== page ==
Enhancing local benefits from conservation and protected areas is studied and guidance is given on incentives that reward good stewardship of local natural capital such as locally adapted payment schemes for ecosystem services, certification and labeling schemes.

Speaking on the eve of the report launch, Pavan Sukhdev, TEEB’s Study Leader, said:

“All economic activity and most of human well-being whether in an urban or non-urban setting is based on a healthy, functioning environment. Nature’s multiple and complex values have direct economic impacts on human well-being and public spending at a local and well as national level.

“Many local authorities are recognizing the benefits of factoring the economic dimension of biodiversity into public planning. It is our hope that this TEEB report will help further this action at a local level.”

The report comes in advance of the CBD COP-10 meeting in Nagoya, Japan this October. Nagoya has also seen the benefit of linking public policy with conservation issues. In order to save the Fujimae Tidal Flat, a vital migratory bird stopover site, from being converted to a landfill site to meet the city’s waste management needs, the City of Nagoya initiated a major waste reduction and recycling programme. This programme started in 1998 and involved extensive community education about correct recycling. The efforts paid off and Nagoya met its target of a 20 per cent decrease in waste within two years and won national awards for environmental practice. In the last ten years the volume of sorted waste has tripled, the volume of processed waste is down 30 per cent and the volume of landfill has been reduced by 60 per cent. Since 2002 the Fujimae Tidal Flat has been listed on the Ramsar List of Wetlands of International Importance. (Source: Environmental Affairs Bureau, City of Nagoya)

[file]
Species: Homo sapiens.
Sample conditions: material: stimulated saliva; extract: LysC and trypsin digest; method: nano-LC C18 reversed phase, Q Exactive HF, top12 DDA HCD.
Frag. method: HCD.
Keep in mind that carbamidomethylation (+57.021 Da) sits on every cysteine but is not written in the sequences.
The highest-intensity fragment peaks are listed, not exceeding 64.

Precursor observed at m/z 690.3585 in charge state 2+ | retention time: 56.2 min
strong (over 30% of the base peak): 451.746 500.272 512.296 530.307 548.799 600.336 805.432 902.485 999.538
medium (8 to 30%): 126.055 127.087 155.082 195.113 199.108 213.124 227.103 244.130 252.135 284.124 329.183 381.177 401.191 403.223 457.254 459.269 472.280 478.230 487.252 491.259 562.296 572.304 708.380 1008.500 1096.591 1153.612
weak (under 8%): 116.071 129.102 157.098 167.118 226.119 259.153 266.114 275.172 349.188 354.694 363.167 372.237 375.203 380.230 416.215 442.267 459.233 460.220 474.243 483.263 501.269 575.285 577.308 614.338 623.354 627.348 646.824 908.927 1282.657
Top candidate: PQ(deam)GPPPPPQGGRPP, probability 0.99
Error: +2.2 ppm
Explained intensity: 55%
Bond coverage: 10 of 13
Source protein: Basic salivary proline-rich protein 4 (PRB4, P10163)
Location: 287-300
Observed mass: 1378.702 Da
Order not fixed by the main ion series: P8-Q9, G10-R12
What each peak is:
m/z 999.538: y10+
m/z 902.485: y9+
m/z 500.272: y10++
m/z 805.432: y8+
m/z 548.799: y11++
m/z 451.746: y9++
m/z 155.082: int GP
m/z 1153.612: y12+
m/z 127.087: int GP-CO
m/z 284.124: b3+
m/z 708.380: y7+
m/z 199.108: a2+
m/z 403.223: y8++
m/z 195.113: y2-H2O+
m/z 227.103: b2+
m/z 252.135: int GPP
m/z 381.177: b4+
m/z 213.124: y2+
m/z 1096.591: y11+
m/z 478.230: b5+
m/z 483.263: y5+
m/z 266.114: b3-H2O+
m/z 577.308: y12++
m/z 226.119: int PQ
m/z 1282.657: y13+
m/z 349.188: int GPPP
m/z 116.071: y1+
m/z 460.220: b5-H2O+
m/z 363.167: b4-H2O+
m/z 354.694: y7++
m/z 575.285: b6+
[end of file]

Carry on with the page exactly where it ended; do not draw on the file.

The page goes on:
Achim Steiner, Executive Director of the United Nations Environment Programme, commented:

“Sizing the problem of ecosystem degradation and biodiversity loss in economic terms was the main focus for TEEB’s report to CBD COP-9. Now as we head towards COP-10 I am pleased to see that TEEB’s focus is on solutions that are both workable and economically successful.